The United States briefly overtook Saudi Arabia as the world’s top oil exporter for the first time this year, cementing its status as one of the world’s most important energy producers.
According to the International Energy Agency, US exports of crude oil topped three million barrels per day in June, pushing its total oil exports to nearly nine million barrels per day. This saw it overtake Saudi Arabia which cut back on energy exports as part of longstanding Opec efforts to boost prices.
While the title of Number 1 exporter passed back to Saudi Arabia in July and August, “the United States’ brief reign reflects its new status as one of the world’s most influential energy producers”, says CNN Business.
Led by shale, US production has more than doubled over the past decade, while exports have tripled since a 40-year ban on shipping crude overseas was lifted in 2015.
Last year it supplanted Russia and Saudi Arabia as the world’s biggest oil producer, lifting it above both its major energy rivals for the first time since 1975. By contrast imports have dropped by 25% over the past decade, meaning the US has become less reliant on foreign oil, including from the Middle East and Venezuela.
It is all “a far cry from the days when US production was on what was thought to be an irreversible downward path”, says The Washington Post.
Investor’s Business Daily says the US “could reclaim the title of top oil exporter later this year”, with the IEA estimating crude exports alone could rise 33% from June levels to as much as four million barrels a day as new export infrastructure comes online in the fourth quarter.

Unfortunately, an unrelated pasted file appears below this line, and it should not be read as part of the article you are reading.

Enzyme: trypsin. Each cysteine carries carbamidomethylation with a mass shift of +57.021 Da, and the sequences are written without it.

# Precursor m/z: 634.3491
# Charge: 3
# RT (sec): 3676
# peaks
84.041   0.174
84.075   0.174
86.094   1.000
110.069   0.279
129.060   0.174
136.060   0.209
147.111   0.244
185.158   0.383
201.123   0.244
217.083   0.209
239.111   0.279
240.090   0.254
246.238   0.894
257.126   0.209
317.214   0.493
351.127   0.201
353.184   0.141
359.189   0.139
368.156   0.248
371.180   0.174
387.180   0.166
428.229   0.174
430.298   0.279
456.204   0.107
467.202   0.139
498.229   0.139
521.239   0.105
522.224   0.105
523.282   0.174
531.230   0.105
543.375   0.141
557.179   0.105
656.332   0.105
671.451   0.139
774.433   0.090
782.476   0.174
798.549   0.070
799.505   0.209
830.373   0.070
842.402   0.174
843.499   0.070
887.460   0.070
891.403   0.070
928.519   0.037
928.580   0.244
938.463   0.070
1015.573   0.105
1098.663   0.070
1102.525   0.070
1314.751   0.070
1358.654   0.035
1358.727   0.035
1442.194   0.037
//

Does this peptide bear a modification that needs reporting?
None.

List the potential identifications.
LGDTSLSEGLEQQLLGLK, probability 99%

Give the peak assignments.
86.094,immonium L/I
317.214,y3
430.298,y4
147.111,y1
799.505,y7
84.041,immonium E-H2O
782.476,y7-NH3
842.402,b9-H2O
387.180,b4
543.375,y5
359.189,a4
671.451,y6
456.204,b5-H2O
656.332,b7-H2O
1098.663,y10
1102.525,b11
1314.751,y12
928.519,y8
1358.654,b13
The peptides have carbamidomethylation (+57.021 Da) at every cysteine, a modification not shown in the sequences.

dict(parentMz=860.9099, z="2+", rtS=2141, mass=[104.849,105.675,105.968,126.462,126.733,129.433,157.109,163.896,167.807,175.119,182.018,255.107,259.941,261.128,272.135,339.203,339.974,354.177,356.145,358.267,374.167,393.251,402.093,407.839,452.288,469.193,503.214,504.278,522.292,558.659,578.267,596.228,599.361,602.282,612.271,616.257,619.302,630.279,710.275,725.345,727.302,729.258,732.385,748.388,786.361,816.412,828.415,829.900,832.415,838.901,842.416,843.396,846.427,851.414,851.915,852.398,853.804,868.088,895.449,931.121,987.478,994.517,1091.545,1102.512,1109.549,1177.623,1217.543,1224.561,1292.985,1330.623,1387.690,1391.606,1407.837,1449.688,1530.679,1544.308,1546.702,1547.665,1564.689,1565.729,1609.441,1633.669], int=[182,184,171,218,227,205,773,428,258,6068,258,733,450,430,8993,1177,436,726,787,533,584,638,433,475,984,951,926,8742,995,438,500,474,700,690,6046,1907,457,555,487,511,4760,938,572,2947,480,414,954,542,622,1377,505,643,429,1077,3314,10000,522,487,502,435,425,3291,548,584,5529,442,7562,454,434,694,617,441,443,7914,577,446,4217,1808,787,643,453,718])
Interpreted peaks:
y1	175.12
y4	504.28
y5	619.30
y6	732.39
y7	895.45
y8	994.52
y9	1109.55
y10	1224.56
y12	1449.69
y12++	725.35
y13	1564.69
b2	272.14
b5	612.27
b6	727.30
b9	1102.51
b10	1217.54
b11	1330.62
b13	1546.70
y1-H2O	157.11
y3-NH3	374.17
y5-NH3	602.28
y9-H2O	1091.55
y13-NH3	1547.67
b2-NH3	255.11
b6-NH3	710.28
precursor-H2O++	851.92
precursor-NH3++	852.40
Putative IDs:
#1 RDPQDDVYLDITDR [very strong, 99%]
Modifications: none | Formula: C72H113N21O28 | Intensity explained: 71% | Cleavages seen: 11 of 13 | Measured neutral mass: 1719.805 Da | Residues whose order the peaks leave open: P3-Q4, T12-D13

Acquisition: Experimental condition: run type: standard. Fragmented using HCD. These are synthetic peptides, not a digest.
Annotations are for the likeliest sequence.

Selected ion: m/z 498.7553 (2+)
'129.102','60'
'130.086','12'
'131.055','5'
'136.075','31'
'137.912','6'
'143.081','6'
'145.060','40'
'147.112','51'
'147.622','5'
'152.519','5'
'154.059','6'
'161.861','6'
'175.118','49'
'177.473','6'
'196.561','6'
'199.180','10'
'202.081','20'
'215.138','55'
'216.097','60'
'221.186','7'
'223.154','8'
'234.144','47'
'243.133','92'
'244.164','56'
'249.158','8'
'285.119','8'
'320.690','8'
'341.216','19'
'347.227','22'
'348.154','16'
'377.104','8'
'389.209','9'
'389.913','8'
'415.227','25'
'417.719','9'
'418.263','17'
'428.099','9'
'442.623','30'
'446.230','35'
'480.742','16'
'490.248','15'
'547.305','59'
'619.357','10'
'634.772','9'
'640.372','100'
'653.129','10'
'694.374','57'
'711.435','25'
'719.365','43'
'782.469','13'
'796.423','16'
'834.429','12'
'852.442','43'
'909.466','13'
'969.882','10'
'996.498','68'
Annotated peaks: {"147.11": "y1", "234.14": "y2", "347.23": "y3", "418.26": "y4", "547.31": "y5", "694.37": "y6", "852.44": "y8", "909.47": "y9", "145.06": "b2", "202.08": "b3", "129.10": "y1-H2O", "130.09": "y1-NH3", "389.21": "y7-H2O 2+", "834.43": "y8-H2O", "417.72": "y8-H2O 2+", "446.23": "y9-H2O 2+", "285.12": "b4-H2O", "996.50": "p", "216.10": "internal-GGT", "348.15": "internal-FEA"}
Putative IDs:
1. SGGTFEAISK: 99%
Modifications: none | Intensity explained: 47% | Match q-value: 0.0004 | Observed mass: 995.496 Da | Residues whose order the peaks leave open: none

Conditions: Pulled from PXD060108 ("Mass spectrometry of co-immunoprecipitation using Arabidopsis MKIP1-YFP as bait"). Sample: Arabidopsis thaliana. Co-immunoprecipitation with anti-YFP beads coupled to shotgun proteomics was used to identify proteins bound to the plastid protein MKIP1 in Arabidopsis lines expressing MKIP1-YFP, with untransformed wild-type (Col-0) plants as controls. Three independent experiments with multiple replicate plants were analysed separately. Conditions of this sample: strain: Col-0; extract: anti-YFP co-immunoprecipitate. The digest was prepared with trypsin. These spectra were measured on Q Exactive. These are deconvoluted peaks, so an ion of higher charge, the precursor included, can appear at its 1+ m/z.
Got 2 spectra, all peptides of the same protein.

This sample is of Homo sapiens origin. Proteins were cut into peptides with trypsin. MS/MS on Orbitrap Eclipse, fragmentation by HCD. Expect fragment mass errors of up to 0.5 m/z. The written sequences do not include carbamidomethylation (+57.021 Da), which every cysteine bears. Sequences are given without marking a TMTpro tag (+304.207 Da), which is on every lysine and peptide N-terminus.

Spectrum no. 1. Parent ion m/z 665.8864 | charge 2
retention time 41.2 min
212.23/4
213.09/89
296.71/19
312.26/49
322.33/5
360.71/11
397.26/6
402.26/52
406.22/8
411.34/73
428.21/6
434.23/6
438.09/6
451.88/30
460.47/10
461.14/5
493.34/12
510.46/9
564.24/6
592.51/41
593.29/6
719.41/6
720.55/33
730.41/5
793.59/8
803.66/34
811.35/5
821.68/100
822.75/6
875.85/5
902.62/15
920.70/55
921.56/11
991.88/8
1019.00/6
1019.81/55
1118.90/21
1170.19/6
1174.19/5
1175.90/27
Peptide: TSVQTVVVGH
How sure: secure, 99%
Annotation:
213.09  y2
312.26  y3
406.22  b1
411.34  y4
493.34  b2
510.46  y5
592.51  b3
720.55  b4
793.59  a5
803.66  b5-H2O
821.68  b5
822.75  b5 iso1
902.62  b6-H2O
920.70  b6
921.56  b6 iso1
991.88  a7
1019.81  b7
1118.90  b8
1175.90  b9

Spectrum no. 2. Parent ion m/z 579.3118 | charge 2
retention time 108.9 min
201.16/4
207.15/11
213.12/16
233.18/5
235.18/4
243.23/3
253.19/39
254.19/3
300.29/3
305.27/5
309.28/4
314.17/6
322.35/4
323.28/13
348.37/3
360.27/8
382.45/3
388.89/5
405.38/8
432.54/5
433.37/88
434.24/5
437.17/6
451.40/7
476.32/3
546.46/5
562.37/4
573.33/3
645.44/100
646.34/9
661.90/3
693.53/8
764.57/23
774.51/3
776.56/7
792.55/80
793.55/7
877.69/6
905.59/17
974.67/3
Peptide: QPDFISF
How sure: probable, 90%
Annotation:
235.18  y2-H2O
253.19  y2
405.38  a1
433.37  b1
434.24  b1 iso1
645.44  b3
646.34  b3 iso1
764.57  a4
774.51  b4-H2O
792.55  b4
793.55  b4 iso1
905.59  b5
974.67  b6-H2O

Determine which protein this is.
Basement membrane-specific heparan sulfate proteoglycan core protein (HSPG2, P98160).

The energy agency’s prediction comes at a time when the US “is actively pursuing ‘energy dominance,’ regardless of what happens to oil prices”, says CNBC.
The news network says “it now appears set to flood the oil market with even more crude, putting downward pressure on prices at a time when the market is already struggling to cope with too much supply”.
Bloomberg reports that “gains in US supply are undermining efforts by OPEC and its allies, whose production cuts are in their third year in a bid to drain stockpiles”.
The swelling American output, as well as deepening concerns over global demand fuelled by a prolonged US-China trade war, have prompted a drop of almost 20% in benchmark Brent crude from an April high.
Yet the Trump administration remains unfazed. Speaking in Abu Dhabi earlier this week, the US deputy energy secretary, Dan Brouillette, said the president “often talks about energy dominance.”
“The world often asks: what does that mean? It just simply means that we are going to produce as much energy as we can, as cleanly as we can and as affordably as we can. And whatever happens to the world price of oil, whatever happens to the world price of whatever, electricity, it doesn’t really matter, then so be it,” he said.